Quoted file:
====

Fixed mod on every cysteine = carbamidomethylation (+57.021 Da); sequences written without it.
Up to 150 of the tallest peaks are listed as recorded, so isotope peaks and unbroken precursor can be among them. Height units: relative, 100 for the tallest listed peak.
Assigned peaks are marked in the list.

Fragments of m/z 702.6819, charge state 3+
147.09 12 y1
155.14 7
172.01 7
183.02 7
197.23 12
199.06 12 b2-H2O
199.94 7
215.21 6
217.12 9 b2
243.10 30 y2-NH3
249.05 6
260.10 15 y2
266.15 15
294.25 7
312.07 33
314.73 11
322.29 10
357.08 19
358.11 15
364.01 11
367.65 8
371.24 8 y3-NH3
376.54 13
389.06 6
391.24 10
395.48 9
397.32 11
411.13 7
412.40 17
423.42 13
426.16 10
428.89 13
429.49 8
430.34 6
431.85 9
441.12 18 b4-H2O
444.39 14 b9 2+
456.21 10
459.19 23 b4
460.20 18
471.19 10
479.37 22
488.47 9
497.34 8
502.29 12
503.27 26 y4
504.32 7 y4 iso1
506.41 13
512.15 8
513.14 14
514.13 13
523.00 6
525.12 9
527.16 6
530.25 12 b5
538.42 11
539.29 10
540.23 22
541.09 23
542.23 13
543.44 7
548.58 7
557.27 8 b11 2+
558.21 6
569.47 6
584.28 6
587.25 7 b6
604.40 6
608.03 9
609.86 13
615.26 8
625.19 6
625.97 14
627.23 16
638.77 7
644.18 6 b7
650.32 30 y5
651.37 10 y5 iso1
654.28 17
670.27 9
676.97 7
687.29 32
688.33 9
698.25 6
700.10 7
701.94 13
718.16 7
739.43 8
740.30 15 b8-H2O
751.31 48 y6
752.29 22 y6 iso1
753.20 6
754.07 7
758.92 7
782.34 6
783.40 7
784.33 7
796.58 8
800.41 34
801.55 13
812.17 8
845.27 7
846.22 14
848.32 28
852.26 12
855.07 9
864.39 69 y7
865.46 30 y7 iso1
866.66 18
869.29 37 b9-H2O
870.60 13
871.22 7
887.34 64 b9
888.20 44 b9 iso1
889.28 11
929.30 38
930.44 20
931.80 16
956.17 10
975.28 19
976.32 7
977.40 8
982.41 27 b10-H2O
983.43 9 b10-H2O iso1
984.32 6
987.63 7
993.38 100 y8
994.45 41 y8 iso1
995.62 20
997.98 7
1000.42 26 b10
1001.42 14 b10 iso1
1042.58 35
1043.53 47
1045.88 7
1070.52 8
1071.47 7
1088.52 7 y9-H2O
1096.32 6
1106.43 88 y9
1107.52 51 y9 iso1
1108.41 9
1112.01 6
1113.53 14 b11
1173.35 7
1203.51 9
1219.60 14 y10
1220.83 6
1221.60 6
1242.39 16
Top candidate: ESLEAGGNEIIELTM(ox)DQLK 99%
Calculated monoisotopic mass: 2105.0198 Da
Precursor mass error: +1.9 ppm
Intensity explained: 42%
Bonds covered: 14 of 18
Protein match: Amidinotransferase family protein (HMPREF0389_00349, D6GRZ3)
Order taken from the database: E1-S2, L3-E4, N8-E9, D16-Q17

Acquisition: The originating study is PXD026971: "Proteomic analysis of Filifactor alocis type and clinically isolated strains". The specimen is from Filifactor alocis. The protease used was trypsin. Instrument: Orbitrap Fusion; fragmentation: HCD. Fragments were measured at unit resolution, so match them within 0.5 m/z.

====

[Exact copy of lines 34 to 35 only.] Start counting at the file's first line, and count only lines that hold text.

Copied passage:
423.42 13
426.16 10